Northwest African Tactical Air Force


Northwest African Tactical Air Force

The Northwest African Tactical Air Force (NATAF) was a sub-command of the Northwest African Air Forces which itself was a sub-command of the Mediterranean Air Command (MAC). These new Allied air force organizations were created at the Casablanca Conference in January of 1943 to promote cooperation between the British Royal Air Force (RAF), the American United States Army Air Force (USAAF), and their respective ground and naval forces in the North African and Mediterranean Theater of Operations (MTO). Effective February 18, 1943, the NATAF and other MAC commands existed until December 10, 1943 when MAC was disbanded and the Mediterranean Allied Air Forces (MAAF) were established. Acting Air Marshal Sir Arthur Coningham was the commander of NATAF.[1]

The components of NATAF at the time of the Allied invasion of Sicily (Operation Husky) on July 10, 1943 are illustrated below.[2][3]

NATAF - Desert Air Force - No. 211 Group - No. 239 Wing - No. 112 Squadron Kittyhawk at Medenine, Tunisia in 1943.

NATAF - XII Air Support Command - 27th Fighter-Bomber Group - A-36 Apache (Mustang).

NATAF - XII Air Support Command - 33rd Fighter Group - 99th Fighter Squadron Tuskegee Airmen standing by one of their P-40 Warhawks.
NATAF - AHQ Western Desert - No. 244 Wing - No. 601 Squadron Spitfires over North Africa in 1943.

Northwest African Tactical Air Force
Air Marshal Sir Arthur Coningham

Desert Air Force

Air Vice Marshal Harry Broadhurst

XII Air Support Command

Major General Edwin House

Tactical Bomber Force

Air Commodore Laurence Sinclair

No. 7 Wing (SAAF)

No. 2 Squadron, Spitfire
No. 4 Squadron, Spitfire
No. 5 Squadron, Kittyhawk

27th Fighter-Bomber Group (USAAF)
Lieutenant Colonel John Stevenson

522nd Squadron, A-36 Mustang
523rd Squadron, A-36 Mustang
524th Squadron, A-36 Mustang

No. 3 Wing (SAAF)

No. 12 Squadron, Boston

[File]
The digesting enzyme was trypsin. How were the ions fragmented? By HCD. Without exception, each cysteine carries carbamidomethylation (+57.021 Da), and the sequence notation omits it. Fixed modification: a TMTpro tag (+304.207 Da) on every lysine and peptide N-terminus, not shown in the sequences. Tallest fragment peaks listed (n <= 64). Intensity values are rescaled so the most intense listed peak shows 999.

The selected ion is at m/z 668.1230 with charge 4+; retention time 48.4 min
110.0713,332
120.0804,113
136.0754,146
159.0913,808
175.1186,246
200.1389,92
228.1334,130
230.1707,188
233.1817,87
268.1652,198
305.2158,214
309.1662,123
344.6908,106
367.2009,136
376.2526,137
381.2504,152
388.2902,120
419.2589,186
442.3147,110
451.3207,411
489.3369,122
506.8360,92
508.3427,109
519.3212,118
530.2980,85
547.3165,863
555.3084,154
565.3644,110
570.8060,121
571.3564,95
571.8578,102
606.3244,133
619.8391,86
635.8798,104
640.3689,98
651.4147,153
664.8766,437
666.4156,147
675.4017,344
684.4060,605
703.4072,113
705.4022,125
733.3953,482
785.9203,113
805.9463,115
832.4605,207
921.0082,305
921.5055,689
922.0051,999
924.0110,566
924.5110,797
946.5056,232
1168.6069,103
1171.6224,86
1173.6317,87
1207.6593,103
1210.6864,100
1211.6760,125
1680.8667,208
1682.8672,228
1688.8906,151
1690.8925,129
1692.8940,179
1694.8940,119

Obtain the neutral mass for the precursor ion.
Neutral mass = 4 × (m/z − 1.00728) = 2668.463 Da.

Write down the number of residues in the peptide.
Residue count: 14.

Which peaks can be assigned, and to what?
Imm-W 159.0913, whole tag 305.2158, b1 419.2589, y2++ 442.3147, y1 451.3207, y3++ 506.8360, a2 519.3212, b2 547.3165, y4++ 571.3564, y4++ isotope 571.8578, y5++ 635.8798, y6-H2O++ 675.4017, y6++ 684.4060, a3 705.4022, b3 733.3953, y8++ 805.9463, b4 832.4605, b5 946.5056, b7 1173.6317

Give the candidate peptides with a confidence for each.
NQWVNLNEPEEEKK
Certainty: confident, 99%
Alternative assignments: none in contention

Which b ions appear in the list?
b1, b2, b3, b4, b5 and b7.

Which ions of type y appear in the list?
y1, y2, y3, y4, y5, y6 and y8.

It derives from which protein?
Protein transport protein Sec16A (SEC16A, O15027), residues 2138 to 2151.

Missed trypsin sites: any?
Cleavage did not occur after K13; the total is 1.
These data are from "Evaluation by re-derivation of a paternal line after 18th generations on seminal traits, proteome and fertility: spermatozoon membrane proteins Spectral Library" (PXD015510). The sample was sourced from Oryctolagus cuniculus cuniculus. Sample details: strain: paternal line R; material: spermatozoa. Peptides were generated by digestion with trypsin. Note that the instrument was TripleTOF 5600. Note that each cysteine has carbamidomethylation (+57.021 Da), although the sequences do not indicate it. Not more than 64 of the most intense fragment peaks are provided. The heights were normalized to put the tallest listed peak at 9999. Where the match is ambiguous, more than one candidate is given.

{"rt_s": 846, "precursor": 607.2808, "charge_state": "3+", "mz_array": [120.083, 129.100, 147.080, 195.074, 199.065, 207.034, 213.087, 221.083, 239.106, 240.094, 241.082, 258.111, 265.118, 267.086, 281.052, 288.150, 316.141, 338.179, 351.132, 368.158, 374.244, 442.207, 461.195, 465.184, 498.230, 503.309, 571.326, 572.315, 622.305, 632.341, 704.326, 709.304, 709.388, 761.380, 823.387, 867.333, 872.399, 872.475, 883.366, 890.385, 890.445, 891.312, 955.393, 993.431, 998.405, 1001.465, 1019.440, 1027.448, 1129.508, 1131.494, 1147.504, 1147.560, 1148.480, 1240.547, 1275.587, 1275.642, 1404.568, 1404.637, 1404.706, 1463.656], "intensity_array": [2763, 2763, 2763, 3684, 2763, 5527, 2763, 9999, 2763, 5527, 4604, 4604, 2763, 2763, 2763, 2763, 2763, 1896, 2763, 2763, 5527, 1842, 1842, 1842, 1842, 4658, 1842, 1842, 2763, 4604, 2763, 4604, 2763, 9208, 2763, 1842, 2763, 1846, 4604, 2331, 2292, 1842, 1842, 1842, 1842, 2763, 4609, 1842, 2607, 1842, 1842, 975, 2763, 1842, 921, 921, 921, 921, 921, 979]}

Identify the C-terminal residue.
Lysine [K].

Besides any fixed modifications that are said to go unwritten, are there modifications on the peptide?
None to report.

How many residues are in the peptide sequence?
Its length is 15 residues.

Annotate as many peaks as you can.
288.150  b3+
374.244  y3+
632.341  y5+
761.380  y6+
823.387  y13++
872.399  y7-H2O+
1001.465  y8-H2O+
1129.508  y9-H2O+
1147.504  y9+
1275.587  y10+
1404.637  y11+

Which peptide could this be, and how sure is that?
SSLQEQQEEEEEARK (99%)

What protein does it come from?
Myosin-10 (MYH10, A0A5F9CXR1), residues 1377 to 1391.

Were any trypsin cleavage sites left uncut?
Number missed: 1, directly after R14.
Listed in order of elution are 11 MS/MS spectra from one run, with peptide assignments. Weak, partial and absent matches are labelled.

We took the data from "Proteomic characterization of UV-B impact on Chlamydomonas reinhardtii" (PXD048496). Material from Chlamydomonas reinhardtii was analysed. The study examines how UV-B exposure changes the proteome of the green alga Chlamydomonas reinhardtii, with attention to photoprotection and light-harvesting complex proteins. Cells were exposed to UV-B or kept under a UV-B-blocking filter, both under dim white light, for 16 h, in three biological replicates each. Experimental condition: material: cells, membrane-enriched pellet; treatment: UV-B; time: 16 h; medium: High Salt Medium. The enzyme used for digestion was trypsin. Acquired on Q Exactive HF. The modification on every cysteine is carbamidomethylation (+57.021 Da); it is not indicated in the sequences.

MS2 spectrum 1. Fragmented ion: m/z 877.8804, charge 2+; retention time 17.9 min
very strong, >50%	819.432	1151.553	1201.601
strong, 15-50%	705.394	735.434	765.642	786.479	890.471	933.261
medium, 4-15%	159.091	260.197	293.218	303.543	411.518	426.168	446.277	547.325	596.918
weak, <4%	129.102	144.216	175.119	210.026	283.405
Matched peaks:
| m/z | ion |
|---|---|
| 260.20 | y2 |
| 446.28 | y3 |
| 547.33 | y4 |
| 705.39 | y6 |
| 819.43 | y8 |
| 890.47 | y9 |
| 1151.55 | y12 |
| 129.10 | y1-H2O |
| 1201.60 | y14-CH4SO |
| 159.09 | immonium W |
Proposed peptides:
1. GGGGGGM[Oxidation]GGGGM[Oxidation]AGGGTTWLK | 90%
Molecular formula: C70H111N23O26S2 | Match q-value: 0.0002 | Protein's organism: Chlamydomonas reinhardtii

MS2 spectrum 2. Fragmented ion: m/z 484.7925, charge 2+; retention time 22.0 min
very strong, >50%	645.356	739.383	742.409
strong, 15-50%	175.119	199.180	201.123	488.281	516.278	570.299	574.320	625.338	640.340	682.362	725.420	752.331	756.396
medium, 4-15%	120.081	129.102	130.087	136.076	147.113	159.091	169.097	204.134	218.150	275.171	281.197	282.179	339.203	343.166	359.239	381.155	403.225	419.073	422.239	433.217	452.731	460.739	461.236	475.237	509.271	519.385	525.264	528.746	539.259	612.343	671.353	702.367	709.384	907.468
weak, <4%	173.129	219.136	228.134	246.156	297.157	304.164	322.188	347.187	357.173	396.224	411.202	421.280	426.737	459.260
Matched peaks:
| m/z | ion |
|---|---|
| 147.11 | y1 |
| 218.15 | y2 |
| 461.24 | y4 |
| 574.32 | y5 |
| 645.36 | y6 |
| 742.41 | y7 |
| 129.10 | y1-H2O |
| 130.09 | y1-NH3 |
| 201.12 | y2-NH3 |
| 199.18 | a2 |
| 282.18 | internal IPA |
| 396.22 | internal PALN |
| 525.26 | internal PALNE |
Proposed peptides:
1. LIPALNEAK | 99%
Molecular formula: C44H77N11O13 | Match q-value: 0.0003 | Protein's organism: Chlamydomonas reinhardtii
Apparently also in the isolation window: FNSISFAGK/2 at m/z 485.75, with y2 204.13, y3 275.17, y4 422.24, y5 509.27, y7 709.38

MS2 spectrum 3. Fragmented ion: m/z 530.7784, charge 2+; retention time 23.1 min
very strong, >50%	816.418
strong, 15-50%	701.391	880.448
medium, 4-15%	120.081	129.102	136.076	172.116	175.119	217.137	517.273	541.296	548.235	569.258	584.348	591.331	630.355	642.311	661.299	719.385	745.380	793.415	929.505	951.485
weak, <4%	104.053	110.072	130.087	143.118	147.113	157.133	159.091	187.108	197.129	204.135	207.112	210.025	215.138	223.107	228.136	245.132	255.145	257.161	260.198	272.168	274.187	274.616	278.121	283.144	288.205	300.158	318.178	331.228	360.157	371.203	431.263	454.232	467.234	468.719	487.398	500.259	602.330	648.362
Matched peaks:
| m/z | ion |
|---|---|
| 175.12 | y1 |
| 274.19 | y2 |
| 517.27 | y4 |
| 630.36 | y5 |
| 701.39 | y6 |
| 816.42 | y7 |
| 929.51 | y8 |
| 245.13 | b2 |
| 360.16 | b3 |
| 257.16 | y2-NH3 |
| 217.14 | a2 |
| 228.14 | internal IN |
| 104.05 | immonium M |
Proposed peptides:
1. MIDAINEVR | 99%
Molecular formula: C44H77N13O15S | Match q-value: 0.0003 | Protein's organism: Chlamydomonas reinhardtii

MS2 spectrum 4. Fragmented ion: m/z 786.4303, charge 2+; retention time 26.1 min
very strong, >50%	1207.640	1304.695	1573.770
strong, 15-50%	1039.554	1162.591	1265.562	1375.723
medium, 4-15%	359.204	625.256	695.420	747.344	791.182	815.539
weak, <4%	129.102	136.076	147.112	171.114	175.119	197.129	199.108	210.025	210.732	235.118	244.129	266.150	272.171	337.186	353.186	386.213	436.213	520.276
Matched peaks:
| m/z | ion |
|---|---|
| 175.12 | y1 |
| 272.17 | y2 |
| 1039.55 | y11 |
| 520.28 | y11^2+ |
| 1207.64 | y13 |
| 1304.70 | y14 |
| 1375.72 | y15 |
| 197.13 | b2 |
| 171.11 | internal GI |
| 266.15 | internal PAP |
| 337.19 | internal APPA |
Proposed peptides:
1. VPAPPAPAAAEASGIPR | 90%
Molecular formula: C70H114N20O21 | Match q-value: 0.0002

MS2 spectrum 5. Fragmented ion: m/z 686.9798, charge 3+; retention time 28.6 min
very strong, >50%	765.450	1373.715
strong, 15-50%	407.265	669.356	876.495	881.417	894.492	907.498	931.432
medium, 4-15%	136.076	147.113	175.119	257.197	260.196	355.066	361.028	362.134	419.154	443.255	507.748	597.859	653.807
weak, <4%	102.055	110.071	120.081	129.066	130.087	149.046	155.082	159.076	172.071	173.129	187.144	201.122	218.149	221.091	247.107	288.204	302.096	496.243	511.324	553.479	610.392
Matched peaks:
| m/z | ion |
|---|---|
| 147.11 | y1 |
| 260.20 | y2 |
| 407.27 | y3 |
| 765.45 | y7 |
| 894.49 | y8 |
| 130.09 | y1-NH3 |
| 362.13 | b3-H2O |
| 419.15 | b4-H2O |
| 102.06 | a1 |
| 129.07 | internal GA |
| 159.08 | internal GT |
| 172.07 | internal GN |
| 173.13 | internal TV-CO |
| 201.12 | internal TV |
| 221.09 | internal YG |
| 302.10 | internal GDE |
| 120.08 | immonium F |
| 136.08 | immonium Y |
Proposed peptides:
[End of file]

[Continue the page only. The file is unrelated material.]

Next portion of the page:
No. 21 Squadron, Baltimore
No. 24 Squadron, Boston

No. 239 Wing

No. 3 Squadron (RAAF), Kittyhawk
No. 112 Squadron (RAF), Kittyhawk
No. 250 Squadron (RAF), Kittyhawk
No. 260 Squadron (RAF), Kittyhawk
No. 450 Squadron (RAAF), Kittyhawk

86th Fighter-Bomber Group (USAAF)
Major Clinton True

525th Squadron, A-36 Mustang
526th Squadron, A-36 Mustang
527th Squadron, A-36 Mustang
-
-

No. 232 Wing (RAF)

No. 55 Squadron, Baltimore
No. 223 Squadron, Baltimore
-
-
-

No. 244 Wing

No. 1 Squadron (SAAF), Spitfire
No. 92 Squadron (RAF), Spitfire
No. 145 Squadron (RCAF), Spitfire
No. 417 Squadron (RCAF), Spitfire
No. 601 Squadron (RAF), Spitfire

33d Fighter Group (USAAF)
Colonel William Momyer

58th Squadron, P-40 Warhawk
59th Squadron, P-40 Warhawk
60th Squadron, P-40 Warhawk
-
99th Squadron, P-40, Detached

No. 326 Wing (RAF)

No. 18 Squadron, Boston
No. 114 Squadron, Boston
-
-
-

No. 322 Wing (RAF)
Colin Falkland Gray (RNZAF)

No. 81 Squadron, Spitfire
No. 152 Squadron, Spitfire
No. 154 Squadron, Spitfire
No. 232 Squadron, Spitfire
No. 242 Squadron, Spitfire

324th Fighter Group (USAAF)
Colonel William McNown

314th Squadron, P-40 Warhawk
315th Squadron, P-40 Warhawk
316th Squadron, P-40 Warhawk
-
-

47th Bombardment Group (USAAF)
Colonel Malcolm Green, Jr.

84th Squadron, A-20 Havoc
85th Squadron, A-20 Havoc
86th Squadron, A-20 Havoc
97th Squadron, A-20 Havoc
-

No. 324 Wing (RAF)

No. 43 Squadron, Spitfire